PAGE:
I can only find “Loser’s Seat” included on two CD compilations: “The Complete Stax/Volt Singles Vol2”, which weighs in at a hefty price it being a 9 CD set. If you find that beyond your means, you could try “The Whole Damn World is Going Crazy (21 Stax Heartmenders)” which was a German only CD/vinyl issue on Fantasy in 2004.

For good measure I am posting three versions of this song today. George and the boys were never afraid to plunder there own back catalogue so along with Joni Wilson’s version and The Parliaments original version from 1967 you get Parliament’s (note the apostrophe) fresh take on the song that was included on the “Up For The Down Stroke” album in 1974. I leave it to you to compare and contrast, they’re all great!

Joni Wilson - (Let Hurt Put You In The) Loser's Seat 1971
The Parliaments - All Your Goodies Are Gone 1967
Parliament - All Your Goodies Are Gone 1974

8 comments:

Anonymous said...

This great track was featured on http://coolout.blogspot.com/ back last May.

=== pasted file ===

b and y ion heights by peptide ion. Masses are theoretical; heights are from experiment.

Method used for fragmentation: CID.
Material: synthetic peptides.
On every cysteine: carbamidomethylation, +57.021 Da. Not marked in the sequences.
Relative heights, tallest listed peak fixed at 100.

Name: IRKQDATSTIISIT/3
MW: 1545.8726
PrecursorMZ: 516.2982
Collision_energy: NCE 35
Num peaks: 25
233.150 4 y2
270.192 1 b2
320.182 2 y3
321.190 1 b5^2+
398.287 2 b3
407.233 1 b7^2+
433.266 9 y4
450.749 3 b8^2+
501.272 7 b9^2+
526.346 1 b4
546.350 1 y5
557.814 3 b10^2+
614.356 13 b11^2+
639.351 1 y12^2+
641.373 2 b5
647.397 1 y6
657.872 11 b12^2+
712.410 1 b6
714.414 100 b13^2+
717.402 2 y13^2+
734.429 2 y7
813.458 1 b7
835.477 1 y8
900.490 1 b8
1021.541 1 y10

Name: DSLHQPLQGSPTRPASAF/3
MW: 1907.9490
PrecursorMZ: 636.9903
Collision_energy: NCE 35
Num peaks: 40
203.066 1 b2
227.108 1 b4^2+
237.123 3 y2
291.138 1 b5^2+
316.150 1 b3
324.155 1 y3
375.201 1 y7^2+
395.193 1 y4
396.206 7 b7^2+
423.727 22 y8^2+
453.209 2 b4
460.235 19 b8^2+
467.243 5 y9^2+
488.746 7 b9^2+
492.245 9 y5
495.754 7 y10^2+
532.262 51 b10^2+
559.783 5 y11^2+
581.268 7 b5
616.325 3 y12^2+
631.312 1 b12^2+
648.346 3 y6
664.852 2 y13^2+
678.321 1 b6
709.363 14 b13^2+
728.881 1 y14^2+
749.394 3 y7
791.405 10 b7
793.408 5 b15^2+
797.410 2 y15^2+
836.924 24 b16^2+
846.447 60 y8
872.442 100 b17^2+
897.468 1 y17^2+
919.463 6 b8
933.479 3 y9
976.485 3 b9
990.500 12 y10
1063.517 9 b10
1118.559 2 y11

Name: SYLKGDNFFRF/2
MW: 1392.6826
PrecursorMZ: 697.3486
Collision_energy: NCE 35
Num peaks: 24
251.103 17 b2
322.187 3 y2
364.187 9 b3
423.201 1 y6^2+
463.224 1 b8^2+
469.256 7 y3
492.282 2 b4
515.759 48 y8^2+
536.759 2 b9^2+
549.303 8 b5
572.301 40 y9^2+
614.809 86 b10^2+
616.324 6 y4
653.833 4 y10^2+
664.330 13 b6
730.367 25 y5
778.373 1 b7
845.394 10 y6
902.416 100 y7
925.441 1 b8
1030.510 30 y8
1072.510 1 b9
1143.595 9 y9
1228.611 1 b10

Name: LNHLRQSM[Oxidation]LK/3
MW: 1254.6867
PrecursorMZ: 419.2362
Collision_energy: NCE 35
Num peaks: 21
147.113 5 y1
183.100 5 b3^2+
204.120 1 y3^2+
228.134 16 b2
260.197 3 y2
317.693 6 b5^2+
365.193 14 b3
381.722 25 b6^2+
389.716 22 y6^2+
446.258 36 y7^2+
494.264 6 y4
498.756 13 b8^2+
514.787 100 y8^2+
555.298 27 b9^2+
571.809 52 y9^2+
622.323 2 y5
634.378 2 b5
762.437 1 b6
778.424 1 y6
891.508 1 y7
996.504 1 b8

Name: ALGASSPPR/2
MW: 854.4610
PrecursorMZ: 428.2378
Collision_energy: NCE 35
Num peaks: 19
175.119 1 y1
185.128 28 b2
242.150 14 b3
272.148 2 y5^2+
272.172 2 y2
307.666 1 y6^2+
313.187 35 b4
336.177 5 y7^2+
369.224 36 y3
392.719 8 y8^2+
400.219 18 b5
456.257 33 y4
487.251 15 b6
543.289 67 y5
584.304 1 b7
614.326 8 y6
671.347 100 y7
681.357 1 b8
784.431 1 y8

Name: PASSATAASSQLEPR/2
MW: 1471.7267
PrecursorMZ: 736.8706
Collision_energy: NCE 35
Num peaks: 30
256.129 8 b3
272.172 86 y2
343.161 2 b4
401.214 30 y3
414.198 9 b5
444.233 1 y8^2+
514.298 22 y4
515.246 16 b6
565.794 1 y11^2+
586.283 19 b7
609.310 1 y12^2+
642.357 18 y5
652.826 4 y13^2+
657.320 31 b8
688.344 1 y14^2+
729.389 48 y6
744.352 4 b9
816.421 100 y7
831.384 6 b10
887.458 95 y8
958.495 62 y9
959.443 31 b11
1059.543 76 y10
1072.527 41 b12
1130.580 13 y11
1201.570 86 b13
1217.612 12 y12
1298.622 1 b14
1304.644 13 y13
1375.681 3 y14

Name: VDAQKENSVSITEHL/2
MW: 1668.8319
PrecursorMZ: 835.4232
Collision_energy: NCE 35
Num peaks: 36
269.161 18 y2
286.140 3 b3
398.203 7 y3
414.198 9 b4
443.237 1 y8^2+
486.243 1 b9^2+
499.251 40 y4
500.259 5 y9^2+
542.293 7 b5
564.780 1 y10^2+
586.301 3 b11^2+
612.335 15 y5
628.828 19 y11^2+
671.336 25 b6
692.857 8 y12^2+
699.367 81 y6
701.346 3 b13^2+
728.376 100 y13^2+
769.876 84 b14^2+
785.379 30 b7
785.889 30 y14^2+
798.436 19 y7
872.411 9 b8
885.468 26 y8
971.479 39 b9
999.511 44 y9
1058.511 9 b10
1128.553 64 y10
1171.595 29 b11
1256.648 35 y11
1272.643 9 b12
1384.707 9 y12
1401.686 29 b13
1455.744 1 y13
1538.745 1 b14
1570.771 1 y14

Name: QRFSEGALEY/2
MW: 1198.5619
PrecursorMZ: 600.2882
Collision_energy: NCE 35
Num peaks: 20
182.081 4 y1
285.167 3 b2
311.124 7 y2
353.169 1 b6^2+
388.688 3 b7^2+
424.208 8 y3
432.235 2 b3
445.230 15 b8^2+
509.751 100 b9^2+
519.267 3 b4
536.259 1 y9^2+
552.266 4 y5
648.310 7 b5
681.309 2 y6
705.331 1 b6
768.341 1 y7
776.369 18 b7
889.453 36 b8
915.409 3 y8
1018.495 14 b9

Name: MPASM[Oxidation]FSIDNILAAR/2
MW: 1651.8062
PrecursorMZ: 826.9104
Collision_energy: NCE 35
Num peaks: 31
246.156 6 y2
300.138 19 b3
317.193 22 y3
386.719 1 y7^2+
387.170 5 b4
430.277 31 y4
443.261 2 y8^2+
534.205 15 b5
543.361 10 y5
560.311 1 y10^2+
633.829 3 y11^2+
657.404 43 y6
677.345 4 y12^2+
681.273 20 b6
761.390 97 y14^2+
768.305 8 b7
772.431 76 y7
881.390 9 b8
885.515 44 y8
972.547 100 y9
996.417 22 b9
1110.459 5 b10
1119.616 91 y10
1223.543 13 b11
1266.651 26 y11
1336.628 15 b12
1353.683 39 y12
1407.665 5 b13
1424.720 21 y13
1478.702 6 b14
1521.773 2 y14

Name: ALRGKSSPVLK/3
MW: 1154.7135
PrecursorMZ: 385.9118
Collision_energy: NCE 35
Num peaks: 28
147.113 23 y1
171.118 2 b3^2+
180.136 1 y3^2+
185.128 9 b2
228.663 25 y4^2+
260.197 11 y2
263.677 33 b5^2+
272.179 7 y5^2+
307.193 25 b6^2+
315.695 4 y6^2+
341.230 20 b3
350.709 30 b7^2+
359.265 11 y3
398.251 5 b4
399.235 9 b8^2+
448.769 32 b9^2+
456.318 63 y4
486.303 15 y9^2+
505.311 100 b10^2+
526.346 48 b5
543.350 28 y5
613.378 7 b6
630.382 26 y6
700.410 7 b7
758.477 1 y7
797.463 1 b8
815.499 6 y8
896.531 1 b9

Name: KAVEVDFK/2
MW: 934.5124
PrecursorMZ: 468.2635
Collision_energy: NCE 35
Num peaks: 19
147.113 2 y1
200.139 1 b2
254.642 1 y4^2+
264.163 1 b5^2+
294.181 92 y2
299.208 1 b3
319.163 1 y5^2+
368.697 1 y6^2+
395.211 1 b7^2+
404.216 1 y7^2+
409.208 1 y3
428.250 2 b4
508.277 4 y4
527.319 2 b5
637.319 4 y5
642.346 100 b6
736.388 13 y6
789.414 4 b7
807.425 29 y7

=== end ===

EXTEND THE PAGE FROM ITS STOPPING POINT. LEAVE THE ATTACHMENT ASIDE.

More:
Fantastic piece of vinyl - score one for the tenatious trawling!

Larry Grogan said...

Interesting 45. It sounds like they recycled the backing track from the Parliaments Revilot 45. Joyce Vincent Wilson (and Telma Hopkins) who later ended up singing with Tony Orlando as Dawn, also sang backup on some of Jerry-O's Shout singles (like Karate Boogaloo).

J Epstein said...

Neither "Loser's Seat" nor Joni Wilson appears in the index to "Soulsville USA," the history of Stax by Rob Bowman. I'll look in the notes to the Singles set for you soon.

-j

J Epstein said...

Oops, sorry. I only have the Volume 1 Singles set . . . .

Red Kelly said...

I HAVE Volume 2, and they just skip over Joni... right from Major Lance to The Temprees. Oh well.

Maybe you're right, Darcy, this COULD be a job for soul detective!

Darcy said...

Thanks to everyone for trying to shed some light on this. You are welcome to take the case on, Soul Detective.

soulmanred said...

I'm confused here. I have the Stax singles, and this track is on vol 2 cd 9 - track 10, in between the Major and the Temprees

What's going on soul boys?

Darcy said...

soulmanred: I think the point is although it's on the cd the notes provide no details about the track.